We have begun to institutionalize this separation, here in the West through our ‘it’s just business’ business practices. Our mind understands profit and loss, but our soul keeps different kinds of accounts. We know that sacrificing others for personal or corporate gain is NOT correct, but our mind and our culture encourage and even reward us for doing just that. We know that water is more important than oil or uranium, our minds know that, but our minds find it easy to rationalize the immediate desire for money, prestige, and social acceptance, over the long-term benefits of health – but our souls know the difference. We are starting to see the consequences of this separation as every system we have put into place is beginning to unravel. The massive upheaval we are experiencing may be giving us pause as we look around and see the world collapsing around us. Maybe.
Our first reaction is usually a band-aid. The education system, for instance is busy using testing to force teachers to teach and students to learn. It’s a bit like yelling at the baby to get it to stop crying. We really, really want things to change, but yelling and forcing, while immediately gratifying, only make matters worse. Rearranging the chairs on the Titanic is not the way to save the ship. Yet what are we to do? We try and force folks to follow the rules, we write new rules and we increase the punishments for not following the rules, but the problems remain. Albert Einstein said it first, “ We cannot solve today’s problems at the same level of consciousness that created them.” In short, we need to think differently about our situation in order to find new and different solutions.
Thinking differently – nice to say and hard to do. I’ve spent my whole life trying to understand how to do that. Spiritual practices are one way, systems thinking is another. I have come to see that value systems are a third. There are ways of learning to see the world with new eyes – eyes so new that our understanding shifts and what seemed difficult becomes easy, what seemed confusing becomes clear. Learning to think differently is not a quick fix. Dr. Deming of Total Quality fame, created user groups so that people could discuss their experiences and learn together how to mange the challenges that came with thinking differently when everyone else was practicing the same old, same old.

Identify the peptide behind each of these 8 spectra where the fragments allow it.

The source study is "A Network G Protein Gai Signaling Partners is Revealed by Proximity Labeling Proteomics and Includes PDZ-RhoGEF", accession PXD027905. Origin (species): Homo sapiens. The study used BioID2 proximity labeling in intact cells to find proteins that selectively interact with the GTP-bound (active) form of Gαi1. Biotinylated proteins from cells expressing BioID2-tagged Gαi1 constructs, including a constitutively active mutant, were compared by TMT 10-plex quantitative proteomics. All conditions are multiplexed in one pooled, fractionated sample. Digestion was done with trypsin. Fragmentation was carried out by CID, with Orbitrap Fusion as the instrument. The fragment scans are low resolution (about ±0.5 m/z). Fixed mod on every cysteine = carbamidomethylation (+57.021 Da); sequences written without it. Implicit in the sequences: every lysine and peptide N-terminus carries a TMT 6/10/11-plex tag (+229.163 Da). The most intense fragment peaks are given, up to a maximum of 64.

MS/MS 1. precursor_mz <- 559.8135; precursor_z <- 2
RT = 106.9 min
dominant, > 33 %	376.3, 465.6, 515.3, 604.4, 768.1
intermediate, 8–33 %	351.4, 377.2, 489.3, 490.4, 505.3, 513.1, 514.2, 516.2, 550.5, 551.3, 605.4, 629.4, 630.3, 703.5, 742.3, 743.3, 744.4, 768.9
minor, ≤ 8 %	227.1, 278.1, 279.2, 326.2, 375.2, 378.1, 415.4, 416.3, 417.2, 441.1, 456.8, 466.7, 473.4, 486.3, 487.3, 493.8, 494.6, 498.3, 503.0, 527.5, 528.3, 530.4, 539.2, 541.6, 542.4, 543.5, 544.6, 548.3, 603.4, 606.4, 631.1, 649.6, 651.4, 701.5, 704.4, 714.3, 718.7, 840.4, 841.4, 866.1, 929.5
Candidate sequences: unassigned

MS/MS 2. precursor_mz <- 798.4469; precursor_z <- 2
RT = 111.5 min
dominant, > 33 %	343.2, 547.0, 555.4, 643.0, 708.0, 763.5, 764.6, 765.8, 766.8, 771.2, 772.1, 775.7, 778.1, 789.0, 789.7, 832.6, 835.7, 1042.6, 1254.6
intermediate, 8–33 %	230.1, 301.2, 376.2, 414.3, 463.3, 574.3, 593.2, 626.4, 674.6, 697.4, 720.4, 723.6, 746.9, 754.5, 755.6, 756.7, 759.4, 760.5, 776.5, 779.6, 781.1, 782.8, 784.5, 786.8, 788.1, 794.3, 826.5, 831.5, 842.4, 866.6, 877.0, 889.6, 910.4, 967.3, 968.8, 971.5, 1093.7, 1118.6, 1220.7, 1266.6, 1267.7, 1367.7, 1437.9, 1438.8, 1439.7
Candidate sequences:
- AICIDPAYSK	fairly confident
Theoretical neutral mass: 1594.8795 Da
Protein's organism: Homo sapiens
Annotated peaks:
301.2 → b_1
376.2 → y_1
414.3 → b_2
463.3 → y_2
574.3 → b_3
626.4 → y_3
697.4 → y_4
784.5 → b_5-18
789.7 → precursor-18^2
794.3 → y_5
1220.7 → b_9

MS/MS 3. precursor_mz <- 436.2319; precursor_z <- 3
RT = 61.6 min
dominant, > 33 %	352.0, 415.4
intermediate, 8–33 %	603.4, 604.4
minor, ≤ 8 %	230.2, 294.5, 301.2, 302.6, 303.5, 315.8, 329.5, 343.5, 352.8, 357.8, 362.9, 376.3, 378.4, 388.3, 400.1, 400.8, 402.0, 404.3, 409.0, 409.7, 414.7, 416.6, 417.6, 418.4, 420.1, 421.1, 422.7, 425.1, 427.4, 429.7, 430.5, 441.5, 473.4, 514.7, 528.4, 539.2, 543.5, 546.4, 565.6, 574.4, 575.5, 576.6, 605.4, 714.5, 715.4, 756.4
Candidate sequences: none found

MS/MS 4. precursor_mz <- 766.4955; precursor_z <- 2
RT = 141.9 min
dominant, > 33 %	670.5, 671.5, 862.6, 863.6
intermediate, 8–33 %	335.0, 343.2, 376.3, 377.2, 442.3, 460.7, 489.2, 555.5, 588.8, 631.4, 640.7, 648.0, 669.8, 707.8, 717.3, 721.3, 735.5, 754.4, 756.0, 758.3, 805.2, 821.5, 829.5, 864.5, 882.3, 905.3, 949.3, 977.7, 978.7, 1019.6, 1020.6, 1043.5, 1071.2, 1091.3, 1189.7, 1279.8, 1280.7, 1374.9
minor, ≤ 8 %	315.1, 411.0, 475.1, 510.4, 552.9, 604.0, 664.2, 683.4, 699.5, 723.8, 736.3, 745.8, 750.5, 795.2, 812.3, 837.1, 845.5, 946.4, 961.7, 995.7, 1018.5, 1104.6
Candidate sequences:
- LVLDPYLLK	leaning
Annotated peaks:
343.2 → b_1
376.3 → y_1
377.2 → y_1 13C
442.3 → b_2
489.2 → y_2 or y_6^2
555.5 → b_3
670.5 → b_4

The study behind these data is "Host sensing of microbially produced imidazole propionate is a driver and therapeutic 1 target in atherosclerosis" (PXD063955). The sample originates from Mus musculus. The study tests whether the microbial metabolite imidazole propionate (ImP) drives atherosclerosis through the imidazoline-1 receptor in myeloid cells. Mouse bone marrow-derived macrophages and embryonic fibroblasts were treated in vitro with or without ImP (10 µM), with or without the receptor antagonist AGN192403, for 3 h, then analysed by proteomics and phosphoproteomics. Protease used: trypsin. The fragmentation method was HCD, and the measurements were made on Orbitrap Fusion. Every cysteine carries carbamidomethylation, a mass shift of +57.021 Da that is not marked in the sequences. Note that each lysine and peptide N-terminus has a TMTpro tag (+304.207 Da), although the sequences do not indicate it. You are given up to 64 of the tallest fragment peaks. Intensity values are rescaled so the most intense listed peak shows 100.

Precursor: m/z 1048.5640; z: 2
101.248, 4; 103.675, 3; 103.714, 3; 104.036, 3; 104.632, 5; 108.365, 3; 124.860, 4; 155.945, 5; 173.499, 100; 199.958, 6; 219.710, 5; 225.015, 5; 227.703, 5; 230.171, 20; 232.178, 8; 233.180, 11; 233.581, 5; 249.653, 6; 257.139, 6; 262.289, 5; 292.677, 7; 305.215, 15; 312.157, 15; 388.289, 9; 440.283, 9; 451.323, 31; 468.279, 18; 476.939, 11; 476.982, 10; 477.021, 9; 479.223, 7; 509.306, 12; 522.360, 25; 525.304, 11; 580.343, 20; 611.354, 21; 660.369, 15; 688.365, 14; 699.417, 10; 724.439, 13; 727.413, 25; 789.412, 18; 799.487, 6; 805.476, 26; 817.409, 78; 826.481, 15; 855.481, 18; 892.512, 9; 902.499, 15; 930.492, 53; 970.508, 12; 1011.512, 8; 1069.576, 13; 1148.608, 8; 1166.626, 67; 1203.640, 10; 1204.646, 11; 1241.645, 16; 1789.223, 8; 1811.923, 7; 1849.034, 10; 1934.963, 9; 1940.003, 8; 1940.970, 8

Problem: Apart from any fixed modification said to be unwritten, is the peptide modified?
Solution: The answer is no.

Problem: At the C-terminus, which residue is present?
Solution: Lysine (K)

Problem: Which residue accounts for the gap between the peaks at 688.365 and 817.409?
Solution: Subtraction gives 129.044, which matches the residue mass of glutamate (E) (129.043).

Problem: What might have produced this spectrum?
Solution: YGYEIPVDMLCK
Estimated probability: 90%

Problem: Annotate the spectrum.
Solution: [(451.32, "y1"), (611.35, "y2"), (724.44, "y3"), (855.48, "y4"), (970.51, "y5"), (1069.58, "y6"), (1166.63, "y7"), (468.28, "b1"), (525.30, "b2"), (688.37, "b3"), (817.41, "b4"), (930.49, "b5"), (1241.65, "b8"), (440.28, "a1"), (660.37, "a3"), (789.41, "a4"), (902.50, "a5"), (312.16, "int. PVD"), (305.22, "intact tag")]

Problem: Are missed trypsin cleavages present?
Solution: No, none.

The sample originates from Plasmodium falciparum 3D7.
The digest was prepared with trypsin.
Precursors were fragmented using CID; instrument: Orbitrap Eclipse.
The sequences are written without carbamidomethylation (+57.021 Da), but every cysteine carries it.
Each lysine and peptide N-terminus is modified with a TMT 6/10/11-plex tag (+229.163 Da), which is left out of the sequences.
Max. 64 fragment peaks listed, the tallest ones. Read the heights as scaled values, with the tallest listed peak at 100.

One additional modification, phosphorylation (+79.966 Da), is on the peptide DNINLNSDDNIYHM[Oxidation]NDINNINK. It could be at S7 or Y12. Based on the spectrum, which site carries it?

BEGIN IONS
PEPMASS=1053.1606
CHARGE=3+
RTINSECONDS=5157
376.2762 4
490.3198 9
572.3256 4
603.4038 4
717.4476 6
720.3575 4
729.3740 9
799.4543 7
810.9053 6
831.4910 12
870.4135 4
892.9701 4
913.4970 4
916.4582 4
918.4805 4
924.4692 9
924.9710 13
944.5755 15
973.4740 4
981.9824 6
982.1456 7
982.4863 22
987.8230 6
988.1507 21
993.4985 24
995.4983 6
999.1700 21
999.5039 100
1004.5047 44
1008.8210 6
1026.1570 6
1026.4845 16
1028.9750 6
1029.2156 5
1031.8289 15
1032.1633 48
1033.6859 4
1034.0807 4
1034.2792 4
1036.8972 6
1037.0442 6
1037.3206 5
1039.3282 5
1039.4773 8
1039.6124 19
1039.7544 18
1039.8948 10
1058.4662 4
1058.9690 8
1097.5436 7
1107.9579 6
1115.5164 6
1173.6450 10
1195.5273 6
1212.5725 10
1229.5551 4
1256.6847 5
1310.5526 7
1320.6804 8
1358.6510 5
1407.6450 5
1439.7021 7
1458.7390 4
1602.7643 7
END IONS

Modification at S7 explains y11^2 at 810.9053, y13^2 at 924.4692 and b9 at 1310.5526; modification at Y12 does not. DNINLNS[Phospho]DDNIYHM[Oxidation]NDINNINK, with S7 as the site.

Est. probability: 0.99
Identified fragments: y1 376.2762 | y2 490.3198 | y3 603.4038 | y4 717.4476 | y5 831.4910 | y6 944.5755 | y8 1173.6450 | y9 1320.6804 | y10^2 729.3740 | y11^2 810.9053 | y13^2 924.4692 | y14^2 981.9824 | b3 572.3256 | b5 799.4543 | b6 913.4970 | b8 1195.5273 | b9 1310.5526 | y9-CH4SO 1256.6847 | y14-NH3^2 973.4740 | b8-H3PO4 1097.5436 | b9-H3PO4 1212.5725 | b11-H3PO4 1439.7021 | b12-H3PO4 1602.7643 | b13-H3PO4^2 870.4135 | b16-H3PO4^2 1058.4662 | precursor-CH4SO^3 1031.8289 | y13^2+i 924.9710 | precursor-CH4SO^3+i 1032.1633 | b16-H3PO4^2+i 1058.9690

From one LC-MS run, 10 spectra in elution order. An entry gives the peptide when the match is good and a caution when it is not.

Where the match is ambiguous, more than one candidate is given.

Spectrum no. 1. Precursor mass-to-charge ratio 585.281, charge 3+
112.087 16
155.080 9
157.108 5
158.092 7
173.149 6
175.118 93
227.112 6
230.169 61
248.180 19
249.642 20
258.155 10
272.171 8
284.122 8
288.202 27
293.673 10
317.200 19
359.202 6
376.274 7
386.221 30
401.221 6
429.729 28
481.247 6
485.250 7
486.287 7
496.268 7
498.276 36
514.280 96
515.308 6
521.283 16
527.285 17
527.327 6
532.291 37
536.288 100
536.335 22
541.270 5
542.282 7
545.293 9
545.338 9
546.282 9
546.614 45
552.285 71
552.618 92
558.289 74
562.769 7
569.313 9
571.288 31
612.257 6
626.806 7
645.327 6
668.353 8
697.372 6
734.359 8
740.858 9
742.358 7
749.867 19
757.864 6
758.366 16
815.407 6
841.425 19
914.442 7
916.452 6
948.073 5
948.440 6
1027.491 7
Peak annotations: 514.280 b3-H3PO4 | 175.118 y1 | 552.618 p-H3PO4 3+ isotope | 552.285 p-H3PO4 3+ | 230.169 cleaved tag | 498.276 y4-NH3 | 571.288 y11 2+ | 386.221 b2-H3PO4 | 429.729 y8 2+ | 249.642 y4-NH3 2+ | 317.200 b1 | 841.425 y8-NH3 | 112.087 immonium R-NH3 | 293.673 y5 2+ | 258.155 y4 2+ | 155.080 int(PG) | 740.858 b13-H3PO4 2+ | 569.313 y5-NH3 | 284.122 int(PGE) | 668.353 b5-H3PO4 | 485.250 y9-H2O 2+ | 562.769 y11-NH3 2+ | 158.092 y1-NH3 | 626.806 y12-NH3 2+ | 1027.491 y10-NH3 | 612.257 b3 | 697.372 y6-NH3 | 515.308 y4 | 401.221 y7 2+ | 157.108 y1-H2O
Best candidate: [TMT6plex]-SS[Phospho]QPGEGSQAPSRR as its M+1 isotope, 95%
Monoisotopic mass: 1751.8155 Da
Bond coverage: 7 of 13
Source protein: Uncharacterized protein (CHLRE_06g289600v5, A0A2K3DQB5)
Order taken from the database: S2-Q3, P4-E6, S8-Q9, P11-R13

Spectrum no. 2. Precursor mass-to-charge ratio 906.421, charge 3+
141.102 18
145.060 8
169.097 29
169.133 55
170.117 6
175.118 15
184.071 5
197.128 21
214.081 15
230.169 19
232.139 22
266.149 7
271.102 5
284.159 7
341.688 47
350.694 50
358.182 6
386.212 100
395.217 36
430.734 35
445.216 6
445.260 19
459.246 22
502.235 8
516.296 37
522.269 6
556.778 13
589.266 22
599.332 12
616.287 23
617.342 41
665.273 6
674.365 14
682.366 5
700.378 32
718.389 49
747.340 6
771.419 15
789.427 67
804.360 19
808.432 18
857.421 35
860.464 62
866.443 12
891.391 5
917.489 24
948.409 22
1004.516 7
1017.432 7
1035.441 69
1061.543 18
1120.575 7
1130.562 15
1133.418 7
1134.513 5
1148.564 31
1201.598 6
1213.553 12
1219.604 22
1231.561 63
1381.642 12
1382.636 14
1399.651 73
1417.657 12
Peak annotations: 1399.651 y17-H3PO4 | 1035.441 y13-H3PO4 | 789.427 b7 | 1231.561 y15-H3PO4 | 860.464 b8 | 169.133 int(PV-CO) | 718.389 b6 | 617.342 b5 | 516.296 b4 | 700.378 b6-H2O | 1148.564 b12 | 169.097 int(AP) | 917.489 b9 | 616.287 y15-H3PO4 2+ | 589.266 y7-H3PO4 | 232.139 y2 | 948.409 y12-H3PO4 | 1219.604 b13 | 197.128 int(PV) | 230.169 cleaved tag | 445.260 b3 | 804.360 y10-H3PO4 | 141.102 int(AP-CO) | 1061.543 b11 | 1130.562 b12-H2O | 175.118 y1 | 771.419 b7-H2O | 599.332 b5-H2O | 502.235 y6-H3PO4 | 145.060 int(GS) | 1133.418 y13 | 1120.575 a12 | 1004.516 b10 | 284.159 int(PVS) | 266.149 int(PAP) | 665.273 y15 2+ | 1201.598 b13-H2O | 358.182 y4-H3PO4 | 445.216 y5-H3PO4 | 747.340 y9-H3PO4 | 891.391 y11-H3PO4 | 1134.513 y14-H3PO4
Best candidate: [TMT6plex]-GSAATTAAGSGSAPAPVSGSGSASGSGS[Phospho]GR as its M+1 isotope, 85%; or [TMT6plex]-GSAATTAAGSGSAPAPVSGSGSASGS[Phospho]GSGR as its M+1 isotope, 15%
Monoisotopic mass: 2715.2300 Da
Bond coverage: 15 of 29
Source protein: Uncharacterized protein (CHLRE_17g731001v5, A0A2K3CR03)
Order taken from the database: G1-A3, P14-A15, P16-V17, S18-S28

When the rules of religion support our ability to listen to that ‘little bird’ inside then they help us create a healthy and sustainable world. When those rules justify actions that make our souls cry out in pain, then they speed us toward social and environmental collapse. The alignment of our values with our actions, noticing the congruence between intent and impact are skills that foster health and create vibrant life-seeking experiences. This is a path that allows us to be authentic and spiritual in today’s world; that is being effective – by any standard.
I’m working on an online course – “We Are Not in Kansas Any More” as an introduction to four strategies that help us think differently. I want to awaken our latent spiritual sensibilities and offer suggestions for methods that might, just might, make a difference in how we see and understand some of the issues we are facing. If this sounds like something you might be interested in, please shoot me an email and I’ll let you know when the course is ready.
The map really isn’t the territory, so when we insist on following the map – even when presented with a mountain that ‘isn’t on the map’, then we are in deep, deep doo doo!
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Kathryn Alexander, MA: futurist, speaker, author CIQ coach, her systems thinking approach to values and ethics enables deep change by impactful leaders.